Killery Harbour and Joyce Country

J. Stirling Coyne & N. P. Willis
c. 1841
Volume II, Chapter IX-4 | Start of chapter

From Westport to the HEAD OF KILLERY HARBOUR the road follows the coast, presenting fine views of the island of Grana Uaile and the opposite shores of Achill. The country commencing here, and lying immediately south, is inhabited by a "race of giants," the Joyces, who have given their name to a large district. Jack Joyce is its reigning king, and a visit to this personage is a necessary part of every western tour. Mr. Inglis says, "the Joyces are a large race, but Jack Joyce is huge, even among them. He is as near akin to a giant as a man can well be without being every bit a giant. In height, breadth, muscle, and general aspect, he is like a man—if not of another race—the descendant of another race. Jack Joyce looks upon himself as the greatest man for many a mile round; as a sort of king of that country, Joyce's Country, as indeed he is. King Dan is a very inferior person to him there. But beware, reader! and address this individual in some phraseology more respectful than by the name he commonly bears. The salutation 'How are you, Jack! or Jack Joyce, my fine fellow, how do you do?' might be followed by an uncourteous reception. But Jack Joyce is really worth conversing with; he is a shrewd, intelligent, plain-spoken man; but not, of course, induced to favour with his conversation those who do not pay him the respect to which he thinks himself entitled." Perhaps a fairer judgment of Joyce's proportions may be got from a writer who is himself of a height and size which might, in his youthful days have fitted him to be an "ugly customer" to Jack—the author of the Tour in Connaught. He thus describes his visit to the giant:—

"I was determined to go and renew my acquaintance with my big friend, whom twelve years ago I found in all his might and glory as 'mine host,' at the head of the Killery—so I drove up to Jack's door, and inquired for Mr. Joyce, and was answered by a very tall young woman, not uncomely, who informed me that Mr. Joyce was within, but that as he had been out all night after cattle on the hills, he was on the bed asleep, but his daughter (for such she was) said, that if I desired it she would call him. I certainly did not like to go away without seeing BIG Jack, so he was called up, and as he came, loose, unclean, and frouzy, certainly my giant did not appear to advantage; for somehow or other, I had let my imagination play the rogue with my judgment, and magnify my retrospect with regard to this man.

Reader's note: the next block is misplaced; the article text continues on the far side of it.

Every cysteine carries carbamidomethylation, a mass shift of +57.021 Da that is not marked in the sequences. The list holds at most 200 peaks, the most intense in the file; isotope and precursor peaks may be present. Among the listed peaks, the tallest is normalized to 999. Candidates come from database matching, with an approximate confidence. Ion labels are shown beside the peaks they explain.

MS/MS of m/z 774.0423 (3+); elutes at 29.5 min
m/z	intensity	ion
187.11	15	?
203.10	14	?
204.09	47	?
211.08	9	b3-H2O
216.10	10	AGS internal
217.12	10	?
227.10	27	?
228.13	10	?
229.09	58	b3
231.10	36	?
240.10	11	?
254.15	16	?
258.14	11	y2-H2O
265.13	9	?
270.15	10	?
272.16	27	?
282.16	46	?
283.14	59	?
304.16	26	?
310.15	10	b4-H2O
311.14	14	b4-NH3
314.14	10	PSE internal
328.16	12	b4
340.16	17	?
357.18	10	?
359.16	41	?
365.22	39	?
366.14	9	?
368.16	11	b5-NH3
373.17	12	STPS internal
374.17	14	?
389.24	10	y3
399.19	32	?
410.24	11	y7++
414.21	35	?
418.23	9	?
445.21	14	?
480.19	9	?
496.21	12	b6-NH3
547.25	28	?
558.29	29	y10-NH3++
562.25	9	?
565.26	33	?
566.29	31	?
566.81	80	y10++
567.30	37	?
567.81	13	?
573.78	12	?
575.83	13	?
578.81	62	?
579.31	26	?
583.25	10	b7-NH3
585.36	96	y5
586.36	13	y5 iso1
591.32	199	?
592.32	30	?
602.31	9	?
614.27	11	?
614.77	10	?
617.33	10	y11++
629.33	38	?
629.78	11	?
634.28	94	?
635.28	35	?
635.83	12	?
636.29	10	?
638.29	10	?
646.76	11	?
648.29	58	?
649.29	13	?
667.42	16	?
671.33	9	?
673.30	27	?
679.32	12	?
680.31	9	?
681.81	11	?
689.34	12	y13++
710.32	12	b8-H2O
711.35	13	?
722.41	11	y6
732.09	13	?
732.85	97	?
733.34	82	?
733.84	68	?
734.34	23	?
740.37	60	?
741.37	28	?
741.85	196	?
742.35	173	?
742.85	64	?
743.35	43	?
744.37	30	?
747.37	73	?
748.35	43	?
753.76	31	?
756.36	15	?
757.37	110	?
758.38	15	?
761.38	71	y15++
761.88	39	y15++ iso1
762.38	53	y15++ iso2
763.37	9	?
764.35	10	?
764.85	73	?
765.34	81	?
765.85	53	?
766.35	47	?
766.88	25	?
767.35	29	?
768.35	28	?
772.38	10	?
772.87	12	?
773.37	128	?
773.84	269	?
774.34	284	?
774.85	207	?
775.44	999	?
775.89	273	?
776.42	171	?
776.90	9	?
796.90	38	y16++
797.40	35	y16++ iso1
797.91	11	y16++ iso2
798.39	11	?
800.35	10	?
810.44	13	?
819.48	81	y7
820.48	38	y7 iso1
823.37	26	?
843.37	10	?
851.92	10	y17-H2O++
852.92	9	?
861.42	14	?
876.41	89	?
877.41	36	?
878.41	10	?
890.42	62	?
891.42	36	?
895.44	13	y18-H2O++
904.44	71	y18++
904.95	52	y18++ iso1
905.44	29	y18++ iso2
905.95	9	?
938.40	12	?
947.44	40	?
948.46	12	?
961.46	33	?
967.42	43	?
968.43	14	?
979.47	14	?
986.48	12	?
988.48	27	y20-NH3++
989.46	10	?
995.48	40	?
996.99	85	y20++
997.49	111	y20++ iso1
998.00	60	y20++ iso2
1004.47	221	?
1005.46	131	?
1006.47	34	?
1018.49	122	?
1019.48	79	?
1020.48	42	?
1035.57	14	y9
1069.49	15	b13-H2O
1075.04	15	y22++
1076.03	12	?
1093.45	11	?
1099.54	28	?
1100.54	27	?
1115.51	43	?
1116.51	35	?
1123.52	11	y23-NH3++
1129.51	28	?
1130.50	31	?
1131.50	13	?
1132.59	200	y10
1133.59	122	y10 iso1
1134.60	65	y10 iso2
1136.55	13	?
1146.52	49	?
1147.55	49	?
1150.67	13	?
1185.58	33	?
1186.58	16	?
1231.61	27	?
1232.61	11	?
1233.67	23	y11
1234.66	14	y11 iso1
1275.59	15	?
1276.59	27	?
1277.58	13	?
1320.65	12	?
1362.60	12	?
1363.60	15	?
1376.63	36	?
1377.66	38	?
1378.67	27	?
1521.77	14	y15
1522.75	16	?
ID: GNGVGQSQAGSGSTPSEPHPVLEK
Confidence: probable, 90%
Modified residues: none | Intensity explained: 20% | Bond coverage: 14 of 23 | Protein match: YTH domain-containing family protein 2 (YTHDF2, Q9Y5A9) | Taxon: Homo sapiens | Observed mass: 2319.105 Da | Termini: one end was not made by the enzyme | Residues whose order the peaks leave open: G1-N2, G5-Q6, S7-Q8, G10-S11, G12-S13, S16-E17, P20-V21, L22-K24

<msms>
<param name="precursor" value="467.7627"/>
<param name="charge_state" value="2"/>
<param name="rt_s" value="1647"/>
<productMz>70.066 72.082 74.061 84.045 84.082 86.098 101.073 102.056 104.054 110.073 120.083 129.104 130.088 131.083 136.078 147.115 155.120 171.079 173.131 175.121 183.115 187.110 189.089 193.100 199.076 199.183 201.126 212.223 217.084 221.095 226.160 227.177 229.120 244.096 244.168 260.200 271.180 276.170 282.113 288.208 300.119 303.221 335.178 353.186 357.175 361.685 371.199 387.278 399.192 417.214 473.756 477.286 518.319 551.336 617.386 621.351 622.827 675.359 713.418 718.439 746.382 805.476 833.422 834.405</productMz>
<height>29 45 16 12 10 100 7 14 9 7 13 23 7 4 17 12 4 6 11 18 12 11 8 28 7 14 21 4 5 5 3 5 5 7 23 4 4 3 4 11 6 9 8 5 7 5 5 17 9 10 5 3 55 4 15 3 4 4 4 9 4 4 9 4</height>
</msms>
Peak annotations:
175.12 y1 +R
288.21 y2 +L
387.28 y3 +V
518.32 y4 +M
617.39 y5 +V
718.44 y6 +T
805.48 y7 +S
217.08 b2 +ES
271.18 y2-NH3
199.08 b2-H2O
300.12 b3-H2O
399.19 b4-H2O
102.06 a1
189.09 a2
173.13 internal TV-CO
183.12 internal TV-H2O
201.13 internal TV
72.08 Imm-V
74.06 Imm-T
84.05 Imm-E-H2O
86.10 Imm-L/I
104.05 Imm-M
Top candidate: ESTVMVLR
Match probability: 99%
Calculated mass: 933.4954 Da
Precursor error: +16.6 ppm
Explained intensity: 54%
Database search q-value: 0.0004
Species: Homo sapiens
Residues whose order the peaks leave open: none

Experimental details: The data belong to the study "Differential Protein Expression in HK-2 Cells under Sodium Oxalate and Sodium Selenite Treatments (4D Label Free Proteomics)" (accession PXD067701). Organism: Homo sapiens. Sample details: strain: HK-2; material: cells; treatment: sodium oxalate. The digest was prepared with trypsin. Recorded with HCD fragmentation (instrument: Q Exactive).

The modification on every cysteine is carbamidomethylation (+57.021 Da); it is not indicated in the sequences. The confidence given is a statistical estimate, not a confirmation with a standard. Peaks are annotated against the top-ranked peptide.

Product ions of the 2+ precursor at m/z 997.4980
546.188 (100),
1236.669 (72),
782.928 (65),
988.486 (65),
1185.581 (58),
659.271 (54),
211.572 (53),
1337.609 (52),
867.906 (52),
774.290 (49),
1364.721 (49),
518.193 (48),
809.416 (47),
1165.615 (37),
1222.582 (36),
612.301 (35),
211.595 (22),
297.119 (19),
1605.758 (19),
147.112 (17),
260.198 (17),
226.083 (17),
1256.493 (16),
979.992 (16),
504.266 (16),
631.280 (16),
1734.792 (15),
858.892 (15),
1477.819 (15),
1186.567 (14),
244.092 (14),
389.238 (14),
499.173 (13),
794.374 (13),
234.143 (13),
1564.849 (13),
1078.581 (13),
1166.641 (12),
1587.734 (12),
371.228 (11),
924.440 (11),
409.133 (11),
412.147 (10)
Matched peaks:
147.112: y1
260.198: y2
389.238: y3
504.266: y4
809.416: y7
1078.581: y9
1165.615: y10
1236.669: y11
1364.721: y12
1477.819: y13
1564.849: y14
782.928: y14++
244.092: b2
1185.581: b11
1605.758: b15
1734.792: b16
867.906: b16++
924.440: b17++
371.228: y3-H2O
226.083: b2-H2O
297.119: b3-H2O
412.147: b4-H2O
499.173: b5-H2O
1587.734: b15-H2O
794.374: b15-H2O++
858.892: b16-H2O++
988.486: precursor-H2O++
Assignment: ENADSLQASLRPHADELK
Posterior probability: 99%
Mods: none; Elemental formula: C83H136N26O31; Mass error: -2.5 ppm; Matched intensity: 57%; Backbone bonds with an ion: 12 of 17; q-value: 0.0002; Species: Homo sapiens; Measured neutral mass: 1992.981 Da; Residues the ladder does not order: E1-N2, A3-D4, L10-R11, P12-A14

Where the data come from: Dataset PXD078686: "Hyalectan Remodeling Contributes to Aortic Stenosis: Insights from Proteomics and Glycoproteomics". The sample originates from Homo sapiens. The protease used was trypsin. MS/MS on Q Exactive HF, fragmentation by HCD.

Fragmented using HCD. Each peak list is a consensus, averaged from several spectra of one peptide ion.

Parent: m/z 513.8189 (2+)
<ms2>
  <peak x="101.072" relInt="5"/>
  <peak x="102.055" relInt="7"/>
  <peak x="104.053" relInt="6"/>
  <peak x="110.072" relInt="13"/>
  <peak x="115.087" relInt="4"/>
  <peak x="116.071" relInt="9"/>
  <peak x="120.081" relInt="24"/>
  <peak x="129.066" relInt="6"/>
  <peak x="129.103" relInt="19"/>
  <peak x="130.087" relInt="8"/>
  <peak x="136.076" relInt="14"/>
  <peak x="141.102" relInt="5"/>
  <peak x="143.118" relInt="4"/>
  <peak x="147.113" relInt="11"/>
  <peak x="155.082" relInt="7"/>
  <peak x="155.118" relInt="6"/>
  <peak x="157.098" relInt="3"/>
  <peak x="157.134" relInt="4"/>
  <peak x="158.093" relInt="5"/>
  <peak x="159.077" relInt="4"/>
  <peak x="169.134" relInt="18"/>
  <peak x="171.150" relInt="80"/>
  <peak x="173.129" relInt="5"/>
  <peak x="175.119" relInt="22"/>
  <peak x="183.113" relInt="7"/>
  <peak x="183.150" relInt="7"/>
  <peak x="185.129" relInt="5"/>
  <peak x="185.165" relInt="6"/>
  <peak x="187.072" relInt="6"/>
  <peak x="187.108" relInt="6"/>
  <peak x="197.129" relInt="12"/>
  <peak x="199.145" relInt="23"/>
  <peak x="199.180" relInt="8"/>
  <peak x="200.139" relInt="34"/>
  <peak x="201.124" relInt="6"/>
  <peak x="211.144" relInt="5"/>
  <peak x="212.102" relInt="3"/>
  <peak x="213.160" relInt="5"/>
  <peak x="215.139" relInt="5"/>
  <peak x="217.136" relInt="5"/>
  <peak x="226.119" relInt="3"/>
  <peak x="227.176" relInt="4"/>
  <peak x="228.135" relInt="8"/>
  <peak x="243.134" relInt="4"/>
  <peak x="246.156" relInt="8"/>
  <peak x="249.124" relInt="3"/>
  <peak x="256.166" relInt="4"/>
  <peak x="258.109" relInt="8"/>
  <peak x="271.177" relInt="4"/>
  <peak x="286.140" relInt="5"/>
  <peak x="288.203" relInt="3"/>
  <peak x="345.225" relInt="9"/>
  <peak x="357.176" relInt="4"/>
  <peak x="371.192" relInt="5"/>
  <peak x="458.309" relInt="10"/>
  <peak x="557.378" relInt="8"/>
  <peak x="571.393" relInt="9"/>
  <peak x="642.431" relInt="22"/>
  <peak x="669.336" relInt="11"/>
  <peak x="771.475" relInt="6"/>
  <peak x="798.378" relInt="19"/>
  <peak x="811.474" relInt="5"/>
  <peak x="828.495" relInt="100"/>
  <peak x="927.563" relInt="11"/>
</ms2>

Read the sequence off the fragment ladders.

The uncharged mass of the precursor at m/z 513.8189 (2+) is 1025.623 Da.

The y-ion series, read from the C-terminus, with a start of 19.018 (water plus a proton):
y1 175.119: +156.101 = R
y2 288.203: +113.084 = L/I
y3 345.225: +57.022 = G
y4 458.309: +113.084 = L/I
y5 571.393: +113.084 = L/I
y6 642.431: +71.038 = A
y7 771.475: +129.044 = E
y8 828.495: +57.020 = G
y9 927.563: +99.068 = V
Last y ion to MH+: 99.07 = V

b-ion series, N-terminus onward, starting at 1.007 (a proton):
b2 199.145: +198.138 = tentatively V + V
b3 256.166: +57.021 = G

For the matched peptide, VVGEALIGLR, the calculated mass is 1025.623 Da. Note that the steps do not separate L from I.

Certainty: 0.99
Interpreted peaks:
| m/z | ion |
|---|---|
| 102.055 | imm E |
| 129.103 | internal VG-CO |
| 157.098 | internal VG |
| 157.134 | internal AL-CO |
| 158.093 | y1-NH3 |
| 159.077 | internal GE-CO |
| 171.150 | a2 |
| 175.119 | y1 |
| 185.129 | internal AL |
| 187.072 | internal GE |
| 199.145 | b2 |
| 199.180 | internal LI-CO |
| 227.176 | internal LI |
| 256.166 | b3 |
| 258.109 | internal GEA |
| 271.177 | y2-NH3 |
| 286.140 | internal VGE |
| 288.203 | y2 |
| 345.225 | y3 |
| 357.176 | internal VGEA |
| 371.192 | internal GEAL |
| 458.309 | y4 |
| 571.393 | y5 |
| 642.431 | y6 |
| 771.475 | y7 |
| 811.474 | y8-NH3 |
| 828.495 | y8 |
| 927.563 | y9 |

"The first time I saw him (as I say), about twelve years ago, he made his appearance just as I drove up to his door, bouncing over the wall that divided the potato-garden from the front of his house, and I think a finer specimen of a strong man, tall, and yet well-proportioned, I could not conceive. Such do not look as tall as they really are. The great bullet-head, covered with crisp curls, the short bull-neck, the broad square shoulders, the massive chest all open and hirsute, the comparatively small sinewy loins, and pillar-like limbs, all bone and muscle. Milo, of Crotona, might have shaken hands with him as a brother, and the gifted sculptor of the Farnese Hercules might have selected Jack as his lay-figure. Such was my beau ideal of Mr. Joyce, from what I recollected of him since my former visit. But now, though I acknowledged the identity, yet certainly the man was greatly changed—but still, though I am sure my fancy had been playing tricks, he yet was tall, stout, and able; but I am sure I know fifty English and Irishmen just as large. Having called for some liquor—reader, I hope you will believe me, not to drink, but just to put mine host in good humour—Jack and I got into chat, and, to be sure, he was full of the hard usage of the attorney who had put him out of Leenane; but he said he had got where he was a large and good farm, and all he wished was to see the head landlord, the Provost of Trinity College, who was cheated entirely, entirely, by his middlemen, such as attorney R—— and others; but if he could but once get a sight of his great reverence, he would show him how acres, and hundreds of acres, we kept from him.

"Upon acquainting him that I had the honour of an intimate acquaintance with the greatest of all possible men, EXCEPT LORD LEITRIM, you may suppose he was mighty civil; and taking advantage of that desire to please, I endeavoured to get from him an account of his family, but he really could not tell anything about them: he seemed to think that size was not so much the characteristic of the tribe or name as of his own immediate family; and to show me that he had not been the means of any degeneracy, he whistled to his son, who was in a distant field, who came at the call, and certainly a taller and more comely stripling, of about twenty years of age, I have not seen. He was at least six feet four inches in height, and I am sure, if fed on animal food as an English farmer's son would be, he would prove a grand specimen of the human race. I left big Jack and his big family, receiving from them a thousand thanks for promising to introduce him to the notice of the new provost.

"On my road towards Leenane, I met some persons with whom I entered into conversation about the neighbourhood and about Jack Joyce. I found that he was not a favourite, that he was too apt to resort to his strength to settle disputes, when the fist he threw into the balance made the scale descend in his own favour. Indeed, he acknowledged to me on a former visit, that, as a justice of the peace was a great way off, he used to settle differences amongst the neighbours by taking the parties at variance by the nape of the neck, and battering their heads together until they consented to shake hands and drink a pint of potteen together, which, of course, it was Jack's office to furnish for a consideration."